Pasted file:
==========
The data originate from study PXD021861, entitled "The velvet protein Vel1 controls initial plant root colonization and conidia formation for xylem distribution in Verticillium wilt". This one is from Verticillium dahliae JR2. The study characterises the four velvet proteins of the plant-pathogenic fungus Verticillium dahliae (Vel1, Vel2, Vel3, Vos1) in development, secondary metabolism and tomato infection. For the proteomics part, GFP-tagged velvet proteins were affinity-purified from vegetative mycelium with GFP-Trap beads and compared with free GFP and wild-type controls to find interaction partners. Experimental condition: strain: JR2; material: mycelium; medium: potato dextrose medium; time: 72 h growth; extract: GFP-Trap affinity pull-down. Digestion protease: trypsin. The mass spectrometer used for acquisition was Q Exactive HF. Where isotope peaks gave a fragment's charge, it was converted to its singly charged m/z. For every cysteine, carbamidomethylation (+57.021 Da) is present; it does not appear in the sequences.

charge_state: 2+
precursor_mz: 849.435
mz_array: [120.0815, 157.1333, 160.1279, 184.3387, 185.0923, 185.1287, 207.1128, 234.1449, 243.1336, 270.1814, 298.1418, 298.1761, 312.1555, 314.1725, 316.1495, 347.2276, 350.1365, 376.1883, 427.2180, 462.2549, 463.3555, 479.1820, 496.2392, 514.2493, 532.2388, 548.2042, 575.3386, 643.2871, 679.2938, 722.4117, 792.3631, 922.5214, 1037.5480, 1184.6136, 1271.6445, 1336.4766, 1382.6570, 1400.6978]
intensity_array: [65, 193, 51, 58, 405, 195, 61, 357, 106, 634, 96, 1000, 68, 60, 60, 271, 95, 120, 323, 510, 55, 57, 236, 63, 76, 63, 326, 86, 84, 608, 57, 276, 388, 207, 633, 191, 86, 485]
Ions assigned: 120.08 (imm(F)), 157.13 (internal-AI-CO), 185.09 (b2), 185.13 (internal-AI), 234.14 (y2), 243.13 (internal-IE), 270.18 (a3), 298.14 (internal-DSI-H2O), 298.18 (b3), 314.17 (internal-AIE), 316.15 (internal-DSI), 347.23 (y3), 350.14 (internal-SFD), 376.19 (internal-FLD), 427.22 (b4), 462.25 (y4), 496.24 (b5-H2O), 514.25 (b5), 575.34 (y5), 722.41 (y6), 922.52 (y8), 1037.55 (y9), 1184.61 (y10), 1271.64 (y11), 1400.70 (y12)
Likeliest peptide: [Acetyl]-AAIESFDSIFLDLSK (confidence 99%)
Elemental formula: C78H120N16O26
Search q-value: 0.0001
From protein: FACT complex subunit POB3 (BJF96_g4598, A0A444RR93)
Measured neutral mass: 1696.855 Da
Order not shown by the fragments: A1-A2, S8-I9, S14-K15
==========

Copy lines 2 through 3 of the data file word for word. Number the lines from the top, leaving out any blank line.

charge_state: 2+
precursor_mz: 849.435